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Sigmund Freud, Alfred Adler, C.J. Jung and William James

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Sigmund Freud, Alfred Adler, C.J. Jung and William James were all brilliant and diverse theorists who made vast contributions to the science of psychological studies. These brilliant minds fueled the psychological studies of future theorists with their contrasting theoretical approaches and discoveries. At times, they collaborated to formulate concepts and understandings but separated because of conceptual disputes. Freud’s psychoanalysis theory was at the epicenter of some studies but these men in their individuality contributed their own theoretical concepts and developed their own schools of thought from Jung’s analytical psychology, Adler’s independent school of psychotherapy, James’s theory of emotion and Freud’s psychoanalytical theory. The study of the mind is ongoing as society evolves and adapts, whereby creating new mental processes to analyze and understand. Their contributions to the psychological school of thought continue to be embraced by many modern day psychologists.

Sigmund Freud was an Austrian neurologist who developed the discipline of psychoanalysis, theories about the unconscious mind, repression and verbal psychotherapy a method of treating psychopathology through verbal dialogue between patient and psychoanalyst. The principles of psychoanalysis therapy are human behavior; experience and cognition are determined by innate and irrational drives that are mainly unconscious. He believed bringing those irrational drives to awareness meet psychological resistance in the form of defense mechanism.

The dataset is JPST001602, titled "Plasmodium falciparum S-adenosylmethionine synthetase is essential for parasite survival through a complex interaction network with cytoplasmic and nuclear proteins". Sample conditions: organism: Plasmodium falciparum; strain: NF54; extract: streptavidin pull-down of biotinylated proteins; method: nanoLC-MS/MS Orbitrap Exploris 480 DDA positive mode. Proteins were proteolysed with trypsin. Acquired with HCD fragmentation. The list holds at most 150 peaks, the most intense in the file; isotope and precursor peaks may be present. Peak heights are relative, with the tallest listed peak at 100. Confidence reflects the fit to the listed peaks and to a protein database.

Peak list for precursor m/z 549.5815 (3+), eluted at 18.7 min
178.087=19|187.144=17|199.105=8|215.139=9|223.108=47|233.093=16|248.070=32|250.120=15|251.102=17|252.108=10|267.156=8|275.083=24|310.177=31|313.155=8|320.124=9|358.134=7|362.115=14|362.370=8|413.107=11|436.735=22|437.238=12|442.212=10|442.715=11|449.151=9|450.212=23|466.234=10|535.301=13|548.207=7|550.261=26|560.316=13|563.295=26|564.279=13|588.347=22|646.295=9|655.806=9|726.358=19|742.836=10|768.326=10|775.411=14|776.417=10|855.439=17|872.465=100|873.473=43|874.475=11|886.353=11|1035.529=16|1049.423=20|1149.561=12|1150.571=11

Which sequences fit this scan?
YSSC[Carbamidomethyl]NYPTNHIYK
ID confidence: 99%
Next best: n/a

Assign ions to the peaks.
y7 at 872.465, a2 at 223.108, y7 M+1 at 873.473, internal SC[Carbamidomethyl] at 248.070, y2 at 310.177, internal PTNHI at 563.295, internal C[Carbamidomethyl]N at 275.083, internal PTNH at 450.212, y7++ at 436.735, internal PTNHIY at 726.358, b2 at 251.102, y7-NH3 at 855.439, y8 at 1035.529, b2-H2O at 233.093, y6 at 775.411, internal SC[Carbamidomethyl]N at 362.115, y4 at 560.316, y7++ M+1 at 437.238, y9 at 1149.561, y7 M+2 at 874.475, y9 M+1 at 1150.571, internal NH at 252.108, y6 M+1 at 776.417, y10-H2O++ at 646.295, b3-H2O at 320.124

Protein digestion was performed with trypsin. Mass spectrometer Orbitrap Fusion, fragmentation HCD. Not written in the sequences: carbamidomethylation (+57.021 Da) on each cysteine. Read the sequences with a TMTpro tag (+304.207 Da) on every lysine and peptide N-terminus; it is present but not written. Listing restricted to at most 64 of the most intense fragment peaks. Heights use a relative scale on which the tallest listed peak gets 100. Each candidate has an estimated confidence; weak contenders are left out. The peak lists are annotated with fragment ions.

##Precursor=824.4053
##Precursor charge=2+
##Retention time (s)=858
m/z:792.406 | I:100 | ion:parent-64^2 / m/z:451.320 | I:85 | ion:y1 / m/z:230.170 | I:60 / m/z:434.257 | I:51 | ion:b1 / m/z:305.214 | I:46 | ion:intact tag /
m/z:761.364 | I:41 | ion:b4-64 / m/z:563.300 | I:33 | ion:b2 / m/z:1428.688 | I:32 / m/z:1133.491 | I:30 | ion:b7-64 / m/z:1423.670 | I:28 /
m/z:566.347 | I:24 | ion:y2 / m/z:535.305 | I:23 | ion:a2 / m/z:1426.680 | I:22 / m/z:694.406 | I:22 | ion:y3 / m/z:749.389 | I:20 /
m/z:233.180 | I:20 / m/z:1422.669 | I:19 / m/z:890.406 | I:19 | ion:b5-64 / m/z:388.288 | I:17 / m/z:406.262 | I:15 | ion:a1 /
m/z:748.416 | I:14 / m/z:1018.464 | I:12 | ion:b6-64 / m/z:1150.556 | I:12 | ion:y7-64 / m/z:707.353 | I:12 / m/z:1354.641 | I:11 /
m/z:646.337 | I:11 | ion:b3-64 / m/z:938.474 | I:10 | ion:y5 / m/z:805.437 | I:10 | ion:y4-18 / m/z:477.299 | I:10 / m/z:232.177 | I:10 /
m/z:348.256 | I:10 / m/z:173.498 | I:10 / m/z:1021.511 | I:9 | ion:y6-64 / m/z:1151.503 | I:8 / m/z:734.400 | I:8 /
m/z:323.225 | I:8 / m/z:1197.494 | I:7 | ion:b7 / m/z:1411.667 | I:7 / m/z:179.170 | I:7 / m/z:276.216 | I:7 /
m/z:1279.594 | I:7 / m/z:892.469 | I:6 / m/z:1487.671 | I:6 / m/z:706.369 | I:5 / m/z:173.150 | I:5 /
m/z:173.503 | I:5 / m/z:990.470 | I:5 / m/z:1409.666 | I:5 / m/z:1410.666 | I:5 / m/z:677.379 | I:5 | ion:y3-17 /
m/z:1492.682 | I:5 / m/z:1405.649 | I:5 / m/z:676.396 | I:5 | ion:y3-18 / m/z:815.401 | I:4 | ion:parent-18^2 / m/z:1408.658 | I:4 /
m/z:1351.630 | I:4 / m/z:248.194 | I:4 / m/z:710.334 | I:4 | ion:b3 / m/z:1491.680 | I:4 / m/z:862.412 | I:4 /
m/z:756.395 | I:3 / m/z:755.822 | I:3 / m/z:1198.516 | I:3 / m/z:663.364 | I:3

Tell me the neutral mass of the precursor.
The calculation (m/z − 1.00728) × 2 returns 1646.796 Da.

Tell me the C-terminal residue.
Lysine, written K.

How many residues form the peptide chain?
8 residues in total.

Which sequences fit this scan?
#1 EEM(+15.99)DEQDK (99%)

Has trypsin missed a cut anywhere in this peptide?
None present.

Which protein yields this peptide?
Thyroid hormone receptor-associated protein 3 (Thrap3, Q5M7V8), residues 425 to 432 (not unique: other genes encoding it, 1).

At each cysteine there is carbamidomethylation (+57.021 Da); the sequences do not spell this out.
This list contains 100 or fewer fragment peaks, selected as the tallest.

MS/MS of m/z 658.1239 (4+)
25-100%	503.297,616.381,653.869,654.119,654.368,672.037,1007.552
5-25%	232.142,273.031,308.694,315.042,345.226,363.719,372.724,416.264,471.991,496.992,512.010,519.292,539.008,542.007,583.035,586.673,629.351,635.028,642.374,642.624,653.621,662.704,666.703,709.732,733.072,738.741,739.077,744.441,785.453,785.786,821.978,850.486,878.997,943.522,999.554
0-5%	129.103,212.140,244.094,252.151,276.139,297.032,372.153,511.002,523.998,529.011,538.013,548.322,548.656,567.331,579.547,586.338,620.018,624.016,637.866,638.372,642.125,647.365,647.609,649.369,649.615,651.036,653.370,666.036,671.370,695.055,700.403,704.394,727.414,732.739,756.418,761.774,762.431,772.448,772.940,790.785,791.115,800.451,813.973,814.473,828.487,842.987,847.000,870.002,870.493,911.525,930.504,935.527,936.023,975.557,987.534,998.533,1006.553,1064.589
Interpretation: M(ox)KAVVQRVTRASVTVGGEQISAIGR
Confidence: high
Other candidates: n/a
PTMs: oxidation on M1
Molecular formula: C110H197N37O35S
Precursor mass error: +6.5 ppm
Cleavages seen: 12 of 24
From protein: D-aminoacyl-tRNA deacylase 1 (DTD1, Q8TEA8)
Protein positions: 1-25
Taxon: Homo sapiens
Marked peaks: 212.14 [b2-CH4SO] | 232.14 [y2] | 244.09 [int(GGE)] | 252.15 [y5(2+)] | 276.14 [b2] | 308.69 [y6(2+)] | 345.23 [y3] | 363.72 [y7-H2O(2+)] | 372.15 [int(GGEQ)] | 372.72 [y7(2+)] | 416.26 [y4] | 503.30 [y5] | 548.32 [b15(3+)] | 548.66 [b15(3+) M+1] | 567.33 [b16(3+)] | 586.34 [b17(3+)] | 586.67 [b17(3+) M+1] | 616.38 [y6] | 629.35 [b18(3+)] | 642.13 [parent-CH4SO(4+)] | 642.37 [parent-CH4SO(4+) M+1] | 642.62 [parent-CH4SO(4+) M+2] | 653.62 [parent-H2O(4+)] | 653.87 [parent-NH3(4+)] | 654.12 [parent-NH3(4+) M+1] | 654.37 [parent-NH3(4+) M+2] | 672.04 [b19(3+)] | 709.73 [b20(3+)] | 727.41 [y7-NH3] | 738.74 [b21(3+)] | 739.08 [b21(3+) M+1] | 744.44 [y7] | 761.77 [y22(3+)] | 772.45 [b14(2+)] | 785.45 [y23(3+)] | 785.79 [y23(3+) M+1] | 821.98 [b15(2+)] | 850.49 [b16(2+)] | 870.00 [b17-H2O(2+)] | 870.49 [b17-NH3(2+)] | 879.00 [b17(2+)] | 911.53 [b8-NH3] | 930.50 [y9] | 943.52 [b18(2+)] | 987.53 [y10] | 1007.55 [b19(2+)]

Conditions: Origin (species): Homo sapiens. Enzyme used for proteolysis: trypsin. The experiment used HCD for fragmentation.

An individual’s developed is determined by events that occurred during childhood and any conflict between the conscious and unconscious. He believed nothing an individual does is because of chance and every a...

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... a science. The brink of the twenty first century will bring new psychologist, new theories, and more, but psychologist like Freud, Jung, Adler and James will never be forgotten for paving the way!

References

Carl Jung. (n.d). In New World Encyclopedia. Retrieved from

http://newworldencyclopedia.org

Goodman, R. (2009). Stanford Encyclopedia of Philosophy. Retrieved from

http://plato.stanford.edu/entries/james/#3

Goodwin, C. J. (2008). A history of modern psychology (3rd ed.). Hoboken, NJ: Wiley.

Institute of Transpersonal Psychology. (2011). Retrieved from

http://www.itp.edu/about/william_james.php

Lensenn, P. (2004). Pragmatism by William James. Retrieved from

http://www.authorama.com/pragmatism-9.html

Stipkovich, A. (2011). Freud,Jung,Adler,and James, The Theoretical Positions . Retrieved from http://www.andmagazine.com/content/and_4603.php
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